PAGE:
It is a common practice that when a person applies for a new job the employer will ask for referees to give references about the applicant. Usually the references are provided by phone directly to the employer. This means that the applicant does not know what the referee has said about them. Is the applicant entitled to know?

Under New Zealand law, an applicant can request a copy of the information which the employer holds about them. The employer, however, may not have to provide all of the information they hold. The employer does not have to provide information which is confidential.

When an employer contacts an applicant’s referee, the employer should ask specifically whether some or all of the information provided is confidential, and record this accordingly. If it is unclear whether the referee provided the information in confidence, it can be difficult for an employer to later determine the basis on which the information was provided.

Quite often the referee will be happy for the employer to release the information to the applicant. This is because an applicant will usually put forward referees whom they expect will provide good references.

An applicant can ask for a record of the notes made by an interviewer about their interview or application which are not confidential. A company’s internal information about an employee’s performance and whether or not to promote the employee, is not confidential. As a result, the employer should keep this in mind while writing the notes. An employee has a right to know what someone said about them, and who said it.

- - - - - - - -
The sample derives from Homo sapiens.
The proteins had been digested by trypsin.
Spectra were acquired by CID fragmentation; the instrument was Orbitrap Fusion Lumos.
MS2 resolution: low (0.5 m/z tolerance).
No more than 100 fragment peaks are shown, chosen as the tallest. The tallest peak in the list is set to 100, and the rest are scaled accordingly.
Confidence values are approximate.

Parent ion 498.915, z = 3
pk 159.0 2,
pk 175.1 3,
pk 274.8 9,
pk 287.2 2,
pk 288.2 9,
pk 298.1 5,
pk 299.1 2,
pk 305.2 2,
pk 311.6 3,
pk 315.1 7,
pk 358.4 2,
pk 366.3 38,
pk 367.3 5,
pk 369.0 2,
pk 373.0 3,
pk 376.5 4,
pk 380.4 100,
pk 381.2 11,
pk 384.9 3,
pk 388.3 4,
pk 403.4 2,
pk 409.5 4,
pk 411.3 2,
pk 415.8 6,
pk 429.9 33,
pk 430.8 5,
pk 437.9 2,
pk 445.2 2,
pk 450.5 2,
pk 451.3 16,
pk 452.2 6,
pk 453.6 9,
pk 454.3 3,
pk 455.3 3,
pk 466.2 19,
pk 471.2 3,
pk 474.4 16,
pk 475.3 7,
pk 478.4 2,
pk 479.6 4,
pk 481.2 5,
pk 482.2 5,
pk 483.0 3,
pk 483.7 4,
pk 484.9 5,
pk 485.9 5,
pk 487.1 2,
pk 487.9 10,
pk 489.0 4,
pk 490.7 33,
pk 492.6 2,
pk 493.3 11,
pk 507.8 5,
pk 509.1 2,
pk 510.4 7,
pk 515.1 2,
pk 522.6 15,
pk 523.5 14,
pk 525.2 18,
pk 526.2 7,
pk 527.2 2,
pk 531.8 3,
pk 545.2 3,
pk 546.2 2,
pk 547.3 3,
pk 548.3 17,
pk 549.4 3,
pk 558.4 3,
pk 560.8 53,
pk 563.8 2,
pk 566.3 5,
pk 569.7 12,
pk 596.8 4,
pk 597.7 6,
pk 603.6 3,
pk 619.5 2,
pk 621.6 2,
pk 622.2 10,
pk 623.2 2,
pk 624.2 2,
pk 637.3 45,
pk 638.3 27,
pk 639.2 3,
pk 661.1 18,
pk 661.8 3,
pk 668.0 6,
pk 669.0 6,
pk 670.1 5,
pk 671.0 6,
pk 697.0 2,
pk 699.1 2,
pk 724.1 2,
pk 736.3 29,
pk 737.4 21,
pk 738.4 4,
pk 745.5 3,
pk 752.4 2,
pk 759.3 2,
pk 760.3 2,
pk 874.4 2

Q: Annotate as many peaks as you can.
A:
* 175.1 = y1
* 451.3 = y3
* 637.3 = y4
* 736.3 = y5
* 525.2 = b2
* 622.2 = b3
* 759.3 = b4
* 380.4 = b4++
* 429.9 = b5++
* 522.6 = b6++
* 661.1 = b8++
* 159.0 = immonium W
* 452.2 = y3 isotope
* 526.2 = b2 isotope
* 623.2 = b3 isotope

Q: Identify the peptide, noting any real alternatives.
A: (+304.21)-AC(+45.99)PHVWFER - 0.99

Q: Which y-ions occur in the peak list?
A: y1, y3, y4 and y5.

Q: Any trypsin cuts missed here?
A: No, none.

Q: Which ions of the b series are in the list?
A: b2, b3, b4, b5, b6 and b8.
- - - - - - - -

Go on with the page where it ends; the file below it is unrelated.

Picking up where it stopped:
When a person requests access to information, the employer must:

  • Decide as soon as possible whether the information will be released;
  • Notify the employee the outcome of the decision, including any reasons why the information is withheld; and
  • If the information is released, do so within 20 working days.

Even if there is information that is confidential, it is possible for the employer to provide some information or feedback to the applicant without disclosing the confidential information. This can be done by providing a generalised summary of comments without detailing who said what.

Any decision to withhold information can be referred to the Privacy Commissioner for review.